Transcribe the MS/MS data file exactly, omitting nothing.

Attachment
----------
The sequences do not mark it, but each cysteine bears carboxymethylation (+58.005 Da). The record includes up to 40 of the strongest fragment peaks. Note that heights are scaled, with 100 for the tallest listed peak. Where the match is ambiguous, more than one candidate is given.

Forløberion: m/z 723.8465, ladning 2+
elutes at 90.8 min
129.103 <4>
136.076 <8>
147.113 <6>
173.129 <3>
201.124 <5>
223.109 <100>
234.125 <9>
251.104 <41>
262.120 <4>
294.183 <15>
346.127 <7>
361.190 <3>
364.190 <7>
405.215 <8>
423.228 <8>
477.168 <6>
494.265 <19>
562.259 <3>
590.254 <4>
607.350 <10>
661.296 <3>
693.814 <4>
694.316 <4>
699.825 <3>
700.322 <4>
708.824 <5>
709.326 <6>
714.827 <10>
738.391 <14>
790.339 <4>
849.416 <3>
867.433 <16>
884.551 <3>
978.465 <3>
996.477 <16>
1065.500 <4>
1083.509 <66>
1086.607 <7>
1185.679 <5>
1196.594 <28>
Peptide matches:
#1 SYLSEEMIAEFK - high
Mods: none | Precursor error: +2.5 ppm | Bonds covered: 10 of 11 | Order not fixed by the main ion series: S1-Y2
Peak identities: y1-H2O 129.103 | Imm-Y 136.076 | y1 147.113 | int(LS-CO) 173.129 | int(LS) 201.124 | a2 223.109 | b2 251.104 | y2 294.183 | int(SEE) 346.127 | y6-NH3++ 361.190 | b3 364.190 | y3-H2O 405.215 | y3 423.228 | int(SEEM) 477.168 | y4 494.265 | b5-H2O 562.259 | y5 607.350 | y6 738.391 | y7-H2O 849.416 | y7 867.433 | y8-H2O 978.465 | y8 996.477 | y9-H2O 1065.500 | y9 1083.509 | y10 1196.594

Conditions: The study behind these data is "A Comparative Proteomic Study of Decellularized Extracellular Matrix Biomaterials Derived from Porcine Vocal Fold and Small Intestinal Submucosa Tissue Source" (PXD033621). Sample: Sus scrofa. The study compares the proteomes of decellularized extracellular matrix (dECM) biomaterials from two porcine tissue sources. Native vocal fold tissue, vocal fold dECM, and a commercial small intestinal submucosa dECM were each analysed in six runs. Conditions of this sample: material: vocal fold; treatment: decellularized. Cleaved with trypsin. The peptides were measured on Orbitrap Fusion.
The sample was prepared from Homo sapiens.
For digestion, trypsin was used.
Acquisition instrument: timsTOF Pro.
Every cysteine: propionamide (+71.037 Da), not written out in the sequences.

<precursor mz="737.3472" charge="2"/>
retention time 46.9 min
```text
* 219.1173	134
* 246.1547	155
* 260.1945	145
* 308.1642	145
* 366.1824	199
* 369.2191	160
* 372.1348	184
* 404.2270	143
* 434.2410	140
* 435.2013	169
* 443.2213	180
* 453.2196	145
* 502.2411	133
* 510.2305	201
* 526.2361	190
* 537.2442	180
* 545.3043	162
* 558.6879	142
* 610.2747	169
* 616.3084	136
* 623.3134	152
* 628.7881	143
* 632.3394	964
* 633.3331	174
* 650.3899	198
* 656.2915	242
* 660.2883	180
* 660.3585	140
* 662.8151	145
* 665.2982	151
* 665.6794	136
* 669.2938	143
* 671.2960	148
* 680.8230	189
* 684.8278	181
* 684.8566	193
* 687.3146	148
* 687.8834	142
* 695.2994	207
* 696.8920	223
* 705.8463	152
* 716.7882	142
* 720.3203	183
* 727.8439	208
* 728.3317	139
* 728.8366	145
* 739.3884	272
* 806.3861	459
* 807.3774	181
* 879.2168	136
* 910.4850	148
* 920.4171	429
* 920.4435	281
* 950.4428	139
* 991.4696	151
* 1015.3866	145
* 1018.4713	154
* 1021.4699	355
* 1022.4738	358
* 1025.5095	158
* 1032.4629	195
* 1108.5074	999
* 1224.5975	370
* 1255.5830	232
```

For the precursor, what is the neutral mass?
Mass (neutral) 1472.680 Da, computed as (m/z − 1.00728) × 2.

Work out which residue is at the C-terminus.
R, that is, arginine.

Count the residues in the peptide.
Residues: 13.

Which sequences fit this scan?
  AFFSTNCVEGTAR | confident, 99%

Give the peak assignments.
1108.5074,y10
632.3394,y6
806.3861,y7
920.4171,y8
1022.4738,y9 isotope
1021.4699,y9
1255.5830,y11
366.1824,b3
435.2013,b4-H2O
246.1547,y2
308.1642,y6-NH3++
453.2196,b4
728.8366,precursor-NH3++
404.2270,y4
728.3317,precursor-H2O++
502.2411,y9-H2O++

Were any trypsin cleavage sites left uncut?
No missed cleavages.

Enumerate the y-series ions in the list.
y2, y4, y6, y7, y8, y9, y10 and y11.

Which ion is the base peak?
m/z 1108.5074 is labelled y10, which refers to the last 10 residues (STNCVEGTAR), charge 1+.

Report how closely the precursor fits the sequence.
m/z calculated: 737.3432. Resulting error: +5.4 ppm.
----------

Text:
The sequences do not mark it, but each cysteine bears carboxymethylation (+58.005 Da). The record includes up to 40 of the strongest fragment peaks. Note that heights are scaled, with 100 for the tallest listed peak. Where the match is ambiguous, more than one candidate is given.

Forløberion: m/z 723.8465, ladning 2+
elutes at 90.8 min
129.103 <4>
136.076 <8>
147.113 <6>
173.129 <3>
201.124 <5>
223.109 <100>
234.125 <9>
251.104 <41>
262.120 <4>
294.183 <15>
346.127 <7>
361.190 <3>
364.190 <7>
405.215 <8>
423.228 <8>
477.168 <6>
494.265 <19>
562.259 <3>
590.254 <4>
607.350 <10>
661.296 <3>
693.814 <4>
694.316 <4>
699.825 <3>
700.322 <4>
708.824 <5>
709.326 <6>
714.827 <10>
738.391 <14>
790.339 <4>
849.416 <3>
867.433 <16>
884.551 <3>
978.465 <3>
996.477 <16>
1065.500 <4>
1083.509 <66>
1086.607 <7>
1185.679 <5>
1196.594 <28>
Peptide matches:
#1 SYLSEEMIAEFK - high
Mods: none | Precursor error: +2.5 ppm | Bonds covered: 10 of 11 | Order not fixed by the main ion series: S1-Y2
Peak identities: y1-H2O 129.103 | Imm-Y 136.076 | y1 147.113 | int(LS-CO) 173.129 | int(LS) 201.124 | a2 223.109 | b2 251.104 | y2 294.183 | int(SEE) 346.127 | y6-NH3++ 361.190 | b3 364.190 | y3-H2O 405.215 | y3 423.228 | int(SEEM) 477.168 | y4 494.265 | b5-H2O 562.259 | y5 607.350 | y6 738.391 | y7-H2O 849.416 | y7 867.433 | y8-H2O 978.465 | y8 996.477 | y9-H2O 1065.500 | y9 1083.509 | y10 1196.594

Conditions: The study behind these data is "A Comparative Proteomic Study of Decellularized Extracellular Matrix Biomaterials Derived from Porcine Vocal Fold and Small Intestinal Submucosa Tissue Source" (PXD033621). Sample: Sus scrofa. The study compares the proteomes of decellularized extracellular matrix (dECM) biomaterials from two porcine tissue sources. Native vocal fold tissue, vocal fold dECM, and a commercial small intestinal submucosa dECM were each analysed in six runs. Conditions of this sample: material: vocal fold; treatment: decellularized. Cleaved with trypsin. The peptides were measured on Orbitrap Fusion.
The sample was prepared from Homo sapiens.
For digestion, trypsin was used.
Acquisition instrument: timsTOF Pro.
Every cysteine: propionamide (+71.037 Da), not written out in the sequences.

<precursor mz="737.3472" charge="2"/>
retention time 46.9 min
```text
* 219.1173	134
* 246.1547	155
* 260.1945	145
* 308.1642	145
* 366.1824	199
* 369.2191	160
* 372.1348	184
* 404.2270	143
* 434.2410	140
* 435.2013	169
* 443.2213	180
* 453.2196	145
* 502.2411	133
* 510.2305	201
* 526.2361	190
* 537.2442	180
* 545.3043	162
* 558.6879	142
* 610.2747	169
* 616.3084	136
* 623.3134	152
* 628.7881	143
* 632.3394	964
* 633.3331	174
* 650.3899	198
* 656.2915	242
* 660.2883	180
* 660.3585	140
* 662.8151	145
* 665.2982	151
* 665.6794	136
* 669.2938	143
* 671.2960	148
* 680.8230	189
* 684.8278	181
* 684.8566	193
* 687.3146	148
* 687.8834	142
* 695.2994	207
* 696.8920	223
* 705.8463	152
* 716.7882	142
* 720.3203	183
* 727.8439	208
* 728.3317	139
* 728.8366	145
* 739.3884	272
* 806.3861	459
* 807.3774	181
* 879.2168	136
* 910.4850	148
* 920.4171	429
* 920.4435	281
* 950.4428	139
* 991.4696	151
* 1015.3866	145
* 1018.4713	154
* 1021.4699	355
* 1022.4738	358
* 1025.5095	158
* 1032.4629	195
* 1108.5074	999
* 1224.5975	370
* 1255.5830	232
```

For the precursor, what is the neutral mass?
Mass (neutral) 1472.680 Da, computed as (m/z − 1.00728) × 2.

Work out which residue is at the C-terminus.
R, that is, arginine.

Count the residues in the peptide.
Residues: 13.

Which sequences fit this scan?
  AFFSTNCVEGTAR | confident, 99%

Give the peak assignments.
1108.5074,y10
632.3394,y6
806.3861,y7
920.4171,y8
1022.4738,y9 isotope
1021.4699,y9
1255.5830,y11
366.1824,b3
435.2013,b4-H2O
246.1547,y2
308.1642,y6-NH3++
453.2196,b4
728.8366,precursor-NH3++
404.2270,y4
728.3317,precursor-H2O++
502.2411,y9-H2O++

Were any trypsin cleavage sites left uncut?
No missed cleavages.

Enumerate the y-series ions in the list.
y2, y4, y6, y7, y8, y9, y10 and y11.

Which ion is the base peak?
m/z 1108.5074 is labelled y10, which refers to the last 10 residues (STNCVEGTAR), charge 1+.

Report how closely the precursor fits the sequence.
m/z calculated: 737.3432. Resulting error: +5.4 ppm.